Anattatā: the condition of anattā—nonself; the condition of things being void of a real abiding self that owns or controls phenomena.5

The Pali adjectival terms for these characteristics are anicca, dukkha, and anattā, respectively. The abstract noun forms are aniccatā, dukkhatā, and anattatā. As characteristics they are known as anicca-lakkhaṇa, dukkha-lakkhaṇa, and anatta-lakkhaṇa. The commentaries occasionally refer to the three characteristics as ‘universal characteristics’ (sāmañña-lakkhaṇa).

All conditioned things exist in a state of flux, made up of interdependent conditioning factors, which arise and pass away in unbroken succession: things are impermanent. Because of their instability and causal dependence, conditioned things are subject to stress and friction, revealing an inherent imperfection. And all things, both conditioned things and the Unconditioned, exist according to their nature; they possess no self that acts as owner or governor of phenomena.

Human beings too are comprised of constituent elements. The ‘building-blocks’ for human beings are the five aggregates (khandha); nothing else exists besides the five aggregates. When we examine the five aggregates in turn, we see that each one is impermanent. Being impermanent, they are dukkha; they are distressing for one who grasps them. Being dukkha, they are selfless. They are selfless because each aggregate arises from causes; they are not independent entities. Furthermore, they are not truly subject to a person’s control or ownership. If one were to truly own the five aggregates, one would be able to control them according to one’s will and prohibit them from change, for example from debility or disease.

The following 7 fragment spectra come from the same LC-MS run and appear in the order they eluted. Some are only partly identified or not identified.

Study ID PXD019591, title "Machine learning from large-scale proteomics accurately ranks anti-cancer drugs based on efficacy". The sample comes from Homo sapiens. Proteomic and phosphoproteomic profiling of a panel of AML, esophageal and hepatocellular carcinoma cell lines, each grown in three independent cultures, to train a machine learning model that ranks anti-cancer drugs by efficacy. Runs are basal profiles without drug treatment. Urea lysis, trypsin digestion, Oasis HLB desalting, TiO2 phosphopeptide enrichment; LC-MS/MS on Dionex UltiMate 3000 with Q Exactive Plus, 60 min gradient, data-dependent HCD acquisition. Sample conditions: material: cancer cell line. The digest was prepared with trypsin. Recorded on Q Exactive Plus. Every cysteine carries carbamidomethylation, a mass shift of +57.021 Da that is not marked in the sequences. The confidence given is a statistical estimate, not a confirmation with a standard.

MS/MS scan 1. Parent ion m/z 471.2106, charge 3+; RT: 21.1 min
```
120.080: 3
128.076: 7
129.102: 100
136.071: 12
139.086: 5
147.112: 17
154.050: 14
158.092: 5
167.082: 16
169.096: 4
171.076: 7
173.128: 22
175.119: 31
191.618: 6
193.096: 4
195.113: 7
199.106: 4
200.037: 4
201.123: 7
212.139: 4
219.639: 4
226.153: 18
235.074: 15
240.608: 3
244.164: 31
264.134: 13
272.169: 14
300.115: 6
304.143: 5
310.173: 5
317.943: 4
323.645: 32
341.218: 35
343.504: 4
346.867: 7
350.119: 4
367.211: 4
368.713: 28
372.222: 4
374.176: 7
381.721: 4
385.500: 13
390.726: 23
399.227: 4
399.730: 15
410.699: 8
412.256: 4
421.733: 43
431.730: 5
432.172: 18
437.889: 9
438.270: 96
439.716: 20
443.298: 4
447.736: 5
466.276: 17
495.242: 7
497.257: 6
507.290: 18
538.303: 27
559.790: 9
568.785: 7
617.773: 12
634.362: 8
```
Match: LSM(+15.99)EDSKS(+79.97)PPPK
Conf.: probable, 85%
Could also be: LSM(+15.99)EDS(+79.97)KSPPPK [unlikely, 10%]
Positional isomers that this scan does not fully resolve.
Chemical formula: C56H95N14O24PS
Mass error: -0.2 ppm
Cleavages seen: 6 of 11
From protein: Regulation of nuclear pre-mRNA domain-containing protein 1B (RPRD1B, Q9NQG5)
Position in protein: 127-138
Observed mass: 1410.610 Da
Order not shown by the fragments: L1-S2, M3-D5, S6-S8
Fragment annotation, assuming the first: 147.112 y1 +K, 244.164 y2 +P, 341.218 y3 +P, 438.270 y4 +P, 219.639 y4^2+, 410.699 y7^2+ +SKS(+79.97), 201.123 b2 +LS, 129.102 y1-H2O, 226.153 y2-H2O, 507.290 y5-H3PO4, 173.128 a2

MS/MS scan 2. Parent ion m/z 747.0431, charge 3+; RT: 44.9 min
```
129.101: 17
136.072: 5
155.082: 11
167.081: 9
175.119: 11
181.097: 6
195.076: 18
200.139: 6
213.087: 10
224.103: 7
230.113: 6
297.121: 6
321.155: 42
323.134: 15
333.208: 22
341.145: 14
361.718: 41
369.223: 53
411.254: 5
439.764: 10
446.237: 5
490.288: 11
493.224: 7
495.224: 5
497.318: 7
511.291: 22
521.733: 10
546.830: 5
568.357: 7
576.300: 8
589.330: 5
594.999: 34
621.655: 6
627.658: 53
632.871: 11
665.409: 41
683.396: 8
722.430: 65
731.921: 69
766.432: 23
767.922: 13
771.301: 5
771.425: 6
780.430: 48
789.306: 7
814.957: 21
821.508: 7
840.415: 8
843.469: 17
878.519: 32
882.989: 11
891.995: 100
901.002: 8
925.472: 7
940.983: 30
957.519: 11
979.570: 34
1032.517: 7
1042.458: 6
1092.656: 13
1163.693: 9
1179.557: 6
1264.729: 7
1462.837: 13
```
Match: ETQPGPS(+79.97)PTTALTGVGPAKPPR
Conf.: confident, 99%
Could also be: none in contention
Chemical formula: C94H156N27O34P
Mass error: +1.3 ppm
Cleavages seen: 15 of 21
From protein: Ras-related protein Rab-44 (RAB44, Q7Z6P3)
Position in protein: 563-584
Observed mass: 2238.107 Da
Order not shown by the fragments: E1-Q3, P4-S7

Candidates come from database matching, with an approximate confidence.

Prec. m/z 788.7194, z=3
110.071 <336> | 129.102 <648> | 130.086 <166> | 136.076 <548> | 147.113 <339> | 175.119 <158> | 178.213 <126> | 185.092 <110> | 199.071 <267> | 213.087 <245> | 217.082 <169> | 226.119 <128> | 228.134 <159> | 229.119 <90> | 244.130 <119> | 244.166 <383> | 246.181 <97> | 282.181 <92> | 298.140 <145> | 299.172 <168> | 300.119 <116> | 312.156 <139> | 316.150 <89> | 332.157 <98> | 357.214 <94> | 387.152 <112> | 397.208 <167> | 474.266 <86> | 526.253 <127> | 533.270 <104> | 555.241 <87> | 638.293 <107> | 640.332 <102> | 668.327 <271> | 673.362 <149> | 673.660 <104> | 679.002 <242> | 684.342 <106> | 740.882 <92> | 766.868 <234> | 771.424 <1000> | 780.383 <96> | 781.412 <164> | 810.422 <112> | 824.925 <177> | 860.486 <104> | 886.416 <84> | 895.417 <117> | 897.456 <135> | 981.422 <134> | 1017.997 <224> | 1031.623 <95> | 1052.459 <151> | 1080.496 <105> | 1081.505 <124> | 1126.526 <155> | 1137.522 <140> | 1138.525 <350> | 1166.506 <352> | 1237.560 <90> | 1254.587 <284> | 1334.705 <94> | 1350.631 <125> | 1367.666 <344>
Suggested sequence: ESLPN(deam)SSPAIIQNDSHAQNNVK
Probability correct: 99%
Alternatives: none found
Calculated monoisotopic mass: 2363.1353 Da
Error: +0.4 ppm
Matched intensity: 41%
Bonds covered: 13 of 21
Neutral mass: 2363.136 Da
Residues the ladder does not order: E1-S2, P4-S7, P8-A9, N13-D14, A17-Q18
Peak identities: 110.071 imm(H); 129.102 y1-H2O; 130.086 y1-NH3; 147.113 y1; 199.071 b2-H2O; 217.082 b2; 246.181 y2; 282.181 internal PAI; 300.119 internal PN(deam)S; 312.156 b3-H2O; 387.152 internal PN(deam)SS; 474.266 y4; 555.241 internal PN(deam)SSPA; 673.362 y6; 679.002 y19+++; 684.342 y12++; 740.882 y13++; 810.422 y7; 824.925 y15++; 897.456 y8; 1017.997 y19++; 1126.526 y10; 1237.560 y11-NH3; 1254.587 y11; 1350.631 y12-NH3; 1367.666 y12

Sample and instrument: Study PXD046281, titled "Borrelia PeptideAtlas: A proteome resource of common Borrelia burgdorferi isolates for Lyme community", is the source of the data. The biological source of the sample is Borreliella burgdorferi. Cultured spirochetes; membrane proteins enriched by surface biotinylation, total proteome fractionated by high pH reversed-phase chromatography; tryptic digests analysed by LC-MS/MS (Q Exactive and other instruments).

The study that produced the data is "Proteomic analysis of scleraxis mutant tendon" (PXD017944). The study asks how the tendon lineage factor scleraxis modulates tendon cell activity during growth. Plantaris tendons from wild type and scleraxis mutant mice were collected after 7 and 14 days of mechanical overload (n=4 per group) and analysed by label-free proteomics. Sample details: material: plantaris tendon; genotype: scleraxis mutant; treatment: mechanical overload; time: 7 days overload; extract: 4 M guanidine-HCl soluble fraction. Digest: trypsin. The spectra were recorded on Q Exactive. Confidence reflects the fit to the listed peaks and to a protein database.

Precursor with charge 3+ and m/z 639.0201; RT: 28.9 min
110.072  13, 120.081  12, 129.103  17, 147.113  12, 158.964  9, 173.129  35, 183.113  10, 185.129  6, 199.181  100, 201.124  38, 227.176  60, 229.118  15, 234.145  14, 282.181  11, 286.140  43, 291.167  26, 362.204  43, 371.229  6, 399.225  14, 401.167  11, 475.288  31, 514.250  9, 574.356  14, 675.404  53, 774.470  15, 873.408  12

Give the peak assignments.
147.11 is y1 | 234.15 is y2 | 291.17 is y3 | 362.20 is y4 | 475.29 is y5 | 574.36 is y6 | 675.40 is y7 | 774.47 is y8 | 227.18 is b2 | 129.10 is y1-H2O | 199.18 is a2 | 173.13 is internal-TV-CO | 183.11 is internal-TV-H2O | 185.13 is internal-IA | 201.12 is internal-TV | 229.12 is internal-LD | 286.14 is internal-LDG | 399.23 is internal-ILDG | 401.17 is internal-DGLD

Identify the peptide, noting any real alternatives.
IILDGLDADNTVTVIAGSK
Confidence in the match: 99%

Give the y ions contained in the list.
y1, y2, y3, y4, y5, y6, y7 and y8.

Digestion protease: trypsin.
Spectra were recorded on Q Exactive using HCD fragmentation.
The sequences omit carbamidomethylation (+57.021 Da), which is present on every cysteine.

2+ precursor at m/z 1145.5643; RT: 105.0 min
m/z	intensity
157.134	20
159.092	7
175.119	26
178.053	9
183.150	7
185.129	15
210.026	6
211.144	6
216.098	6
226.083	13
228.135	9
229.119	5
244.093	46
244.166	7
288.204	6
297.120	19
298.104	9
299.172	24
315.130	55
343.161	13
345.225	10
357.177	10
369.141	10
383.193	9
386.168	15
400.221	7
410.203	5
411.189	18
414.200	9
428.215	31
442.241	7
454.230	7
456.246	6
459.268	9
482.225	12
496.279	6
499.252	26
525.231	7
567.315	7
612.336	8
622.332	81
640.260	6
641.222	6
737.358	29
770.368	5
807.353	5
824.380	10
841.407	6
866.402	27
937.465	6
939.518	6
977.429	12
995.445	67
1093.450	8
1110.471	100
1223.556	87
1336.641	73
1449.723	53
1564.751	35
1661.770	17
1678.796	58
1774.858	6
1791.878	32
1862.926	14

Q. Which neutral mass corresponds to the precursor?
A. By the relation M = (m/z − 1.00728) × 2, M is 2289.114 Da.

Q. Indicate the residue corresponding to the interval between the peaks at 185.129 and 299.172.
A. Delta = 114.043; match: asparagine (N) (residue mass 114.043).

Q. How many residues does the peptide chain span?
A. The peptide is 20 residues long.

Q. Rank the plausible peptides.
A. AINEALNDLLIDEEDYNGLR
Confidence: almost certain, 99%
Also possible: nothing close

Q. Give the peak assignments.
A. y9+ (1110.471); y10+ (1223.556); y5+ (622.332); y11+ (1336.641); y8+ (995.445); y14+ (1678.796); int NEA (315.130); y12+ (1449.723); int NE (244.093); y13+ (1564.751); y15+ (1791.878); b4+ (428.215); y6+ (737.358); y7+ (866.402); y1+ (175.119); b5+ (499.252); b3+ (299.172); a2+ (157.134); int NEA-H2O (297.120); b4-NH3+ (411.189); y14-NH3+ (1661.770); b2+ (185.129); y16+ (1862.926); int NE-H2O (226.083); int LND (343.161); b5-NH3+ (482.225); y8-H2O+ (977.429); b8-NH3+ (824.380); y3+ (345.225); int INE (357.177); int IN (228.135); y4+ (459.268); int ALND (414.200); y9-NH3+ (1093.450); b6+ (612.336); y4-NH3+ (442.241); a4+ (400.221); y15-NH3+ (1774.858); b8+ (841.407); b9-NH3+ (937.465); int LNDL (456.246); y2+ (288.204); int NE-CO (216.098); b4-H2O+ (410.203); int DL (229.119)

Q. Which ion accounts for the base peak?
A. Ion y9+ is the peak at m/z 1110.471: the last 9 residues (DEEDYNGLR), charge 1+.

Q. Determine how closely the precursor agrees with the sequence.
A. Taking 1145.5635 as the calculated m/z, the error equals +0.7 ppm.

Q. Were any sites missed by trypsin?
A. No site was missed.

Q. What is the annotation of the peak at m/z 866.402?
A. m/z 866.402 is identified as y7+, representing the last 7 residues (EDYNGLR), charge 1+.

Many scholars have tried to prove that the Buddha acknowledged a self existing apart from the five aggregates. They claim that he only repudiated a self within conditioned phenomena and that he affirmed an ultimate self. Moreover, they explain that Nibbāna is the same as ātman/attā: Nibbāna is the Self. I will elaborate on this matter in Part IV of Buddhadhamma, on Nibbāna.